If you’re motivated by rewards, don’t feel bad. First of all, that’s natural. Second, use that to keep up your money motivation. When you reach a goal—even a small one—celebrate! After you budget three months straight, pay off a debt, or cut extra spending for 30 days, treat yourself to a budget-friendly reward.
9. Keep moving forward.
The decisions you made yesterday don’t have to determine today. And by “yesterday,” we mean your past and literal yesterday. When you make mistakes with your money (and you will—everyone does) don’t throw a pity party. Keep. Moving. Forward.
10. Find better ways to deal with stress than spending.
So, if you’re an emotional spender, or if you respond to stress by buying things, you can overcome that habit. But you need to think of budget-friendly replacements for that go-to action. A nice relaxing bath, a walk or run outside, a card game with the fam, a cup of chamomile tea—these are all great ideas.
11. Track expenses like you track social media.
Let’s be honest, your budget is more important than your Instagram feed. Yes, we said it! It’s way more important to track expenses and stay on top of your spending than it is to see what a near-stranger is having for dinner. Of course, it’s okay to jump on social media, but make sure it’s not getting more of your attention than your money goals.
How to Stay Motivated to Reach Long-Term Money Goals
Maybe budgeting month to month is a breeze, but you’re having trouble staying focused on bigger money dreams, like ditching all your debt, paying off your home, or saving for retirement.
It makes sense. In some situations, those goals might take years to reach. But you’ve got what it takes. Try these tips to make it easier:
1. Split big goals into smaller goals.
Simple enough, right? Let’s say you’ve been paying extra toward your mortgage for a while and you still owe $60,000. Why not break that total into quicker-to-reach numbers? Six smaller goals of $10,000, with a celebration after you hit each one, seems far more manageable.
2. Set up auto drafts.
Wherever possible, put your goals on autopilot. Set up automatic bank drafts that send money directly to your retirement accounts, mortgage company or lenders. If you never see the money in the first place, you’re less likely to miss it—and more likely be pleasantly surprised by your progress along the way.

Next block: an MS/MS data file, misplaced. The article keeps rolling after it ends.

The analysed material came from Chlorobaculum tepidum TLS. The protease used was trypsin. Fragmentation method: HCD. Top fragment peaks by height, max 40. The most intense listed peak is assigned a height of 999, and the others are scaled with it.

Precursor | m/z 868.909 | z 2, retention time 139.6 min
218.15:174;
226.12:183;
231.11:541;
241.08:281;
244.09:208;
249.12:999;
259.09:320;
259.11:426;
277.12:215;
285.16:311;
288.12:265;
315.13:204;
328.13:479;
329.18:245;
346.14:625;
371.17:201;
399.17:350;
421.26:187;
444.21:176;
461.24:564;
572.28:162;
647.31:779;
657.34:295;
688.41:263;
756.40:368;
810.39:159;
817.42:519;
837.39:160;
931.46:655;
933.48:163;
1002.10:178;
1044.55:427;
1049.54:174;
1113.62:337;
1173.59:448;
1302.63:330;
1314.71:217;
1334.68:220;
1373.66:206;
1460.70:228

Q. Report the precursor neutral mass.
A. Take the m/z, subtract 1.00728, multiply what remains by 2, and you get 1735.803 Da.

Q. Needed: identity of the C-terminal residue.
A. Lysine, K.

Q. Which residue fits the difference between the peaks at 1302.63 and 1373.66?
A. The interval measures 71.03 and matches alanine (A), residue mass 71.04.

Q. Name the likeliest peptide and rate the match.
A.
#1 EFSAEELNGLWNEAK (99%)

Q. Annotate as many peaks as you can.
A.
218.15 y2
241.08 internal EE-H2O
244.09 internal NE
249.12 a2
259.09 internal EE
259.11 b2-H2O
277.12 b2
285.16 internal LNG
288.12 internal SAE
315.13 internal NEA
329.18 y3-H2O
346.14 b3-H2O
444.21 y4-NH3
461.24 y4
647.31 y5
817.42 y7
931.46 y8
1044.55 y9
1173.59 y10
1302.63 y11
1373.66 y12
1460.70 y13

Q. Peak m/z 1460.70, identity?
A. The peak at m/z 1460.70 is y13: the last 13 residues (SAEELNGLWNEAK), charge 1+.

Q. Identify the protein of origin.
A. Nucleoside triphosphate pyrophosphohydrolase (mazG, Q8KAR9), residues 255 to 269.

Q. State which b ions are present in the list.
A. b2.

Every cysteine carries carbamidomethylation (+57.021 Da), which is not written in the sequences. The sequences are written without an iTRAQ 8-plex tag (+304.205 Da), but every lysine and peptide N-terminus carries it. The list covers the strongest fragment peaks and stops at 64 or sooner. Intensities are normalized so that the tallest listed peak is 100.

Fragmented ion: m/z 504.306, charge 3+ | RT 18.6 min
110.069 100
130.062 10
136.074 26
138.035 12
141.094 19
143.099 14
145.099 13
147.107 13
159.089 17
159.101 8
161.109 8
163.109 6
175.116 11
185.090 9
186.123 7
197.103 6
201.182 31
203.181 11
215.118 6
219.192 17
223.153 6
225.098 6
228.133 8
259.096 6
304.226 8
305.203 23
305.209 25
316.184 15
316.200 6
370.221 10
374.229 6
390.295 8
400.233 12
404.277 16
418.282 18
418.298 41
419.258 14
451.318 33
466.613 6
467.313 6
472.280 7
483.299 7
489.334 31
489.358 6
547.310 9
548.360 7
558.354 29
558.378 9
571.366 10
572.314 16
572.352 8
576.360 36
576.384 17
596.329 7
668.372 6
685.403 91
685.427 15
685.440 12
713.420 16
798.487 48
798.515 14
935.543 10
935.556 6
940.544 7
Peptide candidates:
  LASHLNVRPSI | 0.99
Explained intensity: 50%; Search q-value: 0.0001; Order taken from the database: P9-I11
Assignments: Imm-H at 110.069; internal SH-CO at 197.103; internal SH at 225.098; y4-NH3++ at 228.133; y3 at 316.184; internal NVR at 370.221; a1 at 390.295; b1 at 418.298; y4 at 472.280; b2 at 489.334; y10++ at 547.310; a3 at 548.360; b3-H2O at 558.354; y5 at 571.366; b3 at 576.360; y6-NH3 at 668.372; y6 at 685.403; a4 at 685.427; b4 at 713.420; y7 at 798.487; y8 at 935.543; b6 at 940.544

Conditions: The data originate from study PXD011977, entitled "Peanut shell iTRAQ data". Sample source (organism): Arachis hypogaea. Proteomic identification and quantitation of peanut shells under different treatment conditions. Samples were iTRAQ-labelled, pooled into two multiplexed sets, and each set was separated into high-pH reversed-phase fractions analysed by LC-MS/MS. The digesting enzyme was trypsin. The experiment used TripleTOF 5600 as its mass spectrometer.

3. Prepare for burnout.
Know that, most likely, you’ll face a season of burnout at some point. Hey—it happens to us all! Go ahead and decide now what you’ll do when it comes. Whatever you decide, don’t give up on your goals. They’re worth fighting and budgeting for!
4. Learn the power of sinking funds.
A sinking fund is when you set aside a little bit of money each month for a specific large purchase. Imagine you’ve had your eyes on a new 65-inch TV, but you know you can't afford to spend such a big chunk of money and keep your budget on track at the same time. Thanks to your sinking fund, you can save up and take that baby home after three months.
5. Use a budgeting tool.
Yep—we’re talking about EveryDollar again—but only because we believe it truly is the best budgeting tool to help you reach your money goals. It's free, and it helps you stick with your budget by doing the math-heavy grunt work for you. That way, you can focus on telling your money where to go, hitting those goals, and living your life.
It's seriously worth it! Check out what Patricia V. from Facebook has to say about budgeting:
“Making a budget takes less than five minutes. I don’t have to worry about juggling what payment comes out of which paycheck. When I buy something, I never regret it the next day. I never wonder how I’ll pay for it. I just enjoy.”
- Patricia V.
No worry. No regret. Just enjoyment. That’s how you stay motivated to meet your money goals!
Download EveryDollar today and stay on budget. Always.